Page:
Tax rebate to harvest rainwater
Last month, Allahabad Municipal Corporation (AMC) became one of the first cities in northern India to take concrete steps towards the enforcement of rainwater harvesting in residential structures.
The local governing body introduced promotional surcharges in the house tax as per a provision under Property Tax Rules of Municipal Corporation 2000.
The rule gives a two per cent rebate in-house tax in the buildings with rainwater harvesting systems. However, in case of non-availability of rainwater harvesting, additional surcharges can be imposed and house tax gets increased.
While corporators allege that the AMC is trying to earn extra money through this taxation, green activists believe this is a positive step as it provides incentives for rainwater harvesting in the city.
The level of groundwater in Allahabad is reducing by 62cm every year. To boost rainwater harvesting, Uttar Pradesh government has proposed several orders in the past.
In 2001, an order was given to include rainwater harvesting system on plots of around 10,000 square metre. In 2003, the plot size was decreased to 300 square metre. Further, in 2008, over slow implementation, an order was passed making rainwater harvesting mandatory for all old and new government and institutional buildings.
A K Rakesh, Chief Engineer, Jal Nigam Allahabad commented, “Despite all these efforts, the pace of achieving rainwater harvesting is relatively slow and not up to the mark. Under these circumstances, the recent step of increasing promotional charges may help speed-up the adoption of rainwater harvesting principles in the region.”
Impact of incentive
The property tax rebate adds a functional angle to the compliance of rainwater structures. Different cities come up with their incentive plans.
In order to motivate the public, Indore Municipal Corporation (IMC) announced a rebate of six per cent on property tax for those who have implemented rainwater harvesting, “This move increased the adoption of rainwater harvesting by 50 per cent,” added Dilip Singh Chauhan, city engineer, IMC. In Jabalpur as well, the same tax rebate has been offered. In Surat, 50 per cent subsidy of actual amount or Rs 2,000 is given to the citizens to encourage installations.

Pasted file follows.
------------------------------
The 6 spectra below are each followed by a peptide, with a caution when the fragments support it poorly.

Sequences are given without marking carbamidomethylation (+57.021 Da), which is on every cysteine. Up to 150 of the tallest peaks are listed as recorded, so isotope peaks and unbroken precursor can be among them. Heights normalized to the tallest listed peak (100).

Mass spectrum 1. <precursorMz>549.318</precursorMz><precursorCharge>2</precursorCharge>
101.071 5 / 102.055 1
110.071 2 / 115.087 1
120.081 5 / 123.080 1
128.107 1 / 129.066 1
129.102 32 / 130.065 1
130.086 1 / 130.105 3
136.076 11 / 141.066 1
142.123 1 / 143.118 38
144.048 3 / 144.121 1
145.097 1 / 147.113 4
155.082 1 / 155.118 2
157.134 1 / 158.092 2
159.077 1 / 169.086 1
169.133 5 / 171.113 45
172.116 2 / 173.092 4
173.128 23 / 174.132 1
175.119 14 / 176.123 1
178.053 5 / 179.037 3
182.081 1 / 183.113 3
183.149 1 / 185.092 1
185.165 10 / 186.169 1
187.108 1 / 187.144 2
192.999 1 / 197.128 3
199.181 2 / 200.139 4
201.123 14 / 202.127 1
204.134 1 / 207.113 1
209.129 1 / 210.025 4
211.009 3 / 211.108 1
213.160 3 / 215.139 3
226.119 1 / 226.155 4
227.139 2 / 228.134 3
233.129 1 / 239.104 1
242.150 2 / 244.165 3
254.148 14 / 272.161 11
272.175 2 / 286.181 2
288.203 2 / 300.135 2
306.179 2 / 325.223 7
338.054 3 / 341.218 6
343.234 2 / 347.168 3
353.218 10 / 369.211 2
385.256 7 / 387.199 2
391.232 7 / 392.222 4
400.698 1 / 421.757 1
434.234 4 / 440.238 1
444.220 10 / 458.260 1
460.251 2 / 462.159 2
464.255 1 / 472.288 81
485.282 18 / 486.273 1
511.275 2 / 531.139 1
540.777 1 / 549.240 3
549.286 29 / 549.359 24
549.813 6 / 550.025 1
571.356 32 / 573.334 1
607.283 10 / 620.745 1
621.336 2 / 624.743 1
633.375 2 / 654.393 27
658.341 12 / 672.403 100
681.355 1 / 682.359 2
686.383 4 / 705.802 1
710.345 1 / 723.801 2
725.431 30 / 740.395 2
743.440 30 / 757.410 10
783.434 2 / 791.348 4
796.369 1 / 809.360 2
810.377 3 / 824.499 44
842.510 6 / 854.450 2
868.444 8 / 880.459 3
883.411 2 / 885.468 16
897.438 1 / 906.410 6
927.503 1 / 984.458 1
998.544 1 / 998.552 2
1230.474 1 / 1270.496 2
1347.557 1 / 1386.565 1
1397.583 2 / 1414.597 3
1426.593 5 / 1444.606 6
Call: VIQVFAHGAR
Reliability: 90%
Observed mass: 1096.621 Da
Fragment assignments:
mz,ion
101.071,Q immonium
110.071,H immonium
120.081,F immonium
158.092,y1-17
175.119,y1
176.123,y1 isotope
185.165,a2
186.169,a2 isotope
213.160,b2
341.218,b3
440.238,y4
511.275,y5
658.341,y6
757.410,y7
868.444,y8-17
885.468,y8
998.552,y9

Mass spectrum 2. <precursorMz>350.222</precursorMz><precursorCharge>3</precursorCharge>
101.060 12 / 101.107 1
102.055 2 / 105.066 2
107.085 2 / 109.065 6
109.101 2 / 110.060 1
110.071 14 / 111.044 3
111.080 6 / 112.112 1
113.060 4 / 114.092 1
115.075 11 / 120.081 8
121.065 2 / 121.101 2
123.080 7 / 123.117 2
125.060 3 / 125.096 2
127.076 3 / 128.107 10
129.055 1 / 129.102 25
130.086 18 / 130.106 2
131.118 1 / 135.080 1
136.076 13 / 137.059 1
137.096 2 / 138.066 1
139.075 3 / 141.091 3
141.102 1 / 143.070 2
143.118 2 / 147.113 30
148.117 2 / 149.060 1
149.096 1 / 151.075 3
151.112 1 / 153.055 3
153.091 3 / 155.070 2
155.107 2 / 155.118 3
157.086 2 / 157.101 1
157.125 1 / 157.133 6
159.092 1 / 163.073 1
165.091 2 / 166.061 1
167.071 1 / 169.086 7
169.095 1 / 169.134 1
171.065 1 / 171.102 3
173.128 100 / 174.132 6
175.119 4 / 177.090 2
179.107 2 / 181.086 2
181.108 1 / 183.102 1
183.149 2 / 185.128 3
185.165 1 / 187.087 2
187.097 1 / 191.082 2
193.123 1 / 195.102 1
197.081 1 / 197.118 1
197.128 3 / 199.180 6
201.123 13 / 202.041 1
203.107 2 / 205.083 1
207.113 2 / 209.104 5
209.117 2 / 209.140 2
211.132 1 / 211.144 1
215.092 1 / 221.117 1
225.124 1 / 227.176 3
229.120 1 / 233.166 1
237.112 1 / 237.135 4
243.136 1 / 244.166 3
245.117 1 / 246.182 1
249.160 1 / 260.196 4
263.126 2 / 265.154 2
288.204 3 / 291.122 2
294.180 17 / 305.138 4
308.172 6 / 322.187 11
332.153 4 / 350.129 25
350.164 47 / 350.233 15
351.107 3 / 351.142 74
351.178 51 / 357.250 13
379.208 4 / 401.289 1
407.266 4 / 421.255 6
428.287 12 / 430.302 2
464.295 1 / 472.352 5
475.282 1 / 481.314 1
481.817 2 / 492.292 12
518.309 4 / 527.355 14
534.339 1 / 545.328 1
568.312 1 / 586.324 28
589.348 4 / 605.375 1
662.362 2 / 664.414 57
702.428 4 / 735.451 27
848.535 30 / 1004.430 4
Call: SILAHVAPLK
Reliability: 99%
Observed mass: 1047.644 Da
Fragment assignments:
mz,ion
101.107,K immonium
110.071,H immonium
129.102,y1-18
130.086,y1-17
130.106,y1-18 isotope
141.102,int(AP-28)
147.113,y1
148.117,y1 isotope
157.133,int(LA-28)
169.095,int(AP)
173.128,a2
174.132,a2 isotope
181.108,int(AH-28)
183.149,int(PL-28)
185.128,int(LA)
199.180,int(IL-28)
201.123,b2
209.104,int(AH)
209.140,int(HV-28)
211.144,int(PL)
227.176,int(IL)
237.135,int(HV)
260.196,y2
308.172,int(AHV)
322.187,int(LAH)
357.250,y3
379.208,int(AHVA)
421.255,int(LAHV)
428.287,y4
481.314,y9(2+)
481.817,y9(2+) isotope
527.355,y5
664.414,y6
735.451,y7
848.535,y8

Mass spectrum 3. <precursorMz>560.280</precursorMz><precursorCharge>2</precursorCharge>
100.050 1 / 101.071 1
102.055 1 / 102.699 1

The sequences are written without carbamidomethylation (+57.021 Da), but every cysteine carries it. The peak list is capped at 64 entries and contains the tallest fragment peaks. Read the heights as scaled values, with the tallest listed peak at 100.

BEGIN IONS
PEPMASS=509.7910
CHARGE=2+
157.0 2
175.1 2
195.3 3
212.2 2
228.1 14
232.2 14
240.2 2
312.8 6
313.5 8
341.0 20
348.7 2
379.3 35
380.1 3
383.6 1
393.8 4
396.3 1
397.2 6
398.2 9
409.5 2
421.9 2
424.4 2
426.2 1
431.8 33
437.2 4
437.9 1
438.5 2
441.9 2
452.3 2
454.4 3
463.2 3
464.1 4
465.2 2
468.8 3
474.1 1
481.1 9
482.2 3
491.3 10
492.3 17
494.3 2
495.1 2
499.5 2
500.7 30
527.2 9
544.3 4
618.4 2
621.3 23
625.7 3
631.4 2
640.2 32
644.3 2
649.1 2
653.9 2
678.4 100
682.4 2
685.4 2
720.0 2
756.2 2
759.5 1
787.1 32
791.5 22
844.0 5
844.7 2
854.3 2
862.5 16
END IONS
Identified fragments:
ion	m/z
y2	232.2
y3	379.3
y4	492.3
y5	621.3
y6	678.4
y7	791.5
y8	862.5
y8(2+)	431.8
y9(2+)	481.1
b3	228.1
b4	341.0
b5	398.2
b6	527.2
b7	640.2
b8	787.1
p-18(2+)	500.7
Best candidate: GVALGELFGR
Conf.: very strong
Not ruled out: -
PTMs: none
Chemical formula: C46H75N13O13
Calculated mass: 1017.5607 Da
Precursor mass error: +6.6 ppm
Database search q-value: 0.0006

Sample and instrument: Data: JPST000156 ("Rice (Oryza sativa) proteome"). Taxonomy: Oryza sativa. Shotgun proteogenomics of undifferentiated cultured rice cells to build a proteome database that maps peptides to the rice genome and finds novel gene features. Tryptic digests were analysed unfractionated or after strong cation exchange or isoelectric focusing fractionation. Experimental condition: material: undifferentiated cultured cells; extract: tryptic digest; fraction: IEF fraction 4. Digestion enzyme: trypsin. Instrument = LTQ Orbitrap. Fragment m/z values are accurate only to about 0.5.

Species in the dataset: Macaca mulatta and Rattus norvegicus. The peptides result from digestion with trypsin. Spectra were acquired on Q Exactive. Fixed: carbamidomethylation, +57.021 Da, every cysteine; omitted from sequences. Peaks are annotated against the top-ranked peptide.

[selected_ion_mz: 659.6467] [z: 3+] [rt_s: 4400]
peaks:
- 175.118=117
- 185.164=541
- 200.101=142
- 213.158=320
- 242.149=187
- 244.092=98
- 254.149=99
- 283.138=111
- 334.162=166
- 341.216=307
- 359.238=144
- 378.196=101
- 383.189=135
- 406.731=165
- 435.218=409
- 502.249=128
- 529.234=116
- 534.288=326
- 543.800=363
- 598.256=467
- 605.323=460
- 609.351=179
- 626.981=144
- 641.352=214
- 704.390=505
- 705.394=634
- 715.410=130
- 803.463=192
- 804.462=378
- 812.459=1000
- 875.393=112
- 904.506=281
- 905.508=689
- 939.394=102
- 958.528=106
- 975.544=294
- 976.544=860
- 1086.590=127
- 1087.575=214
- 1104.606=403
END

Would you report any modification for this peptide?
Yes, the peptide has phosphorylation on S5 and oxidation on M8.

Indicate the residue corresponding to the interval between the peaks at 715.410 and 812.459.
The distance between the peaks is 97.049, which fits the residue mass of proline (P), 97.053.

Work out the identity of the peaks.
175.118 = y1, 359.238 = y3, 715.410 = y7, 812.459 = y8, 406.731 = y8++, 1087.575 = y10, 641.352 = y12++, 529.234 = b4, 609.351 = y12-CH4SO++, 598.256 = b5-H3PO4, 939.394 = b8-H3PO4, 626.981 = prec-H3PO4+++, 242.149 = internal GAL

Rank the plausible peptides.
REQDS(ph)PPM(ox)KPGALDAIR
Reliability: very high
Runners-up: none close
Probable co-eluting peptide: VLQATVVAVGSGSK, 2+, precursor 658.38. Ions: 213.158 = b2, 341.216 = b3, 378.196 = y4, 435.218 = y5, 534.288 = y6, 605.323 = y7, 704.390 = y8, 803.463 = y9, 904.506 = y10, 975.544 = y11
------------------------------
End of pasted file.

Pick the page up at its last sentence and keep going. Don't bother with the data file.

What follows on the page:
The Bangalore Water Supply and Sewerage Board has made rainwater harvesting mandatory for every household. The Bangalore Water Supply and Sewerage (Amendment) Act (2009) states that every owner within existing houses built on 2,400 square feet and who propose to construct a building on a site area of 1,200 square feet and above should provide for rainwater harvesting structure.
A R Shivakumar, principal investigator of rainwater harvesting and scientist at Indian Institute of Science, Bangalore said, “Lack of enforcement of the mandatory rainwater harvesting systems along with the availability of piped water at highly subsidised rate are the key issues for the poor response for rainwater harvesting.”
“Incentives or rebate will positively help in promotion of rainwater harvesting. Mass involvement will help to gain momentum in implementation of the system. It will ultimately result in higher ground water level, better yield in borewells, less pressure on tanker water supply,” concluded Sivakumar. He further added that Bruhat Bengaluru Mahanagare Palike (BBMP) has announced rebate of two per cent, but the same is not implemented yet.
The situation in Thane is somewhat similar, where the municipal corporation has been offering five per cent rebate to the residents adopting the method. However, the status of implementation of rainwater harvesting in the city is not very clear, informed an official.
In Gwalior, a six percent rebate has been offered and rainwater harvesting has been made mandatory in the plot area for 1,400 square metres or above. Pavan Singhal, city planner at the Gwalior Municipal Corporation informed that while builders and government organisations abide by the rules, citizens are less involved in the initiative.
(The author is senior research associate with the water programme at Centre for Science and Environment, Delhi. Views expressed are strictly personal)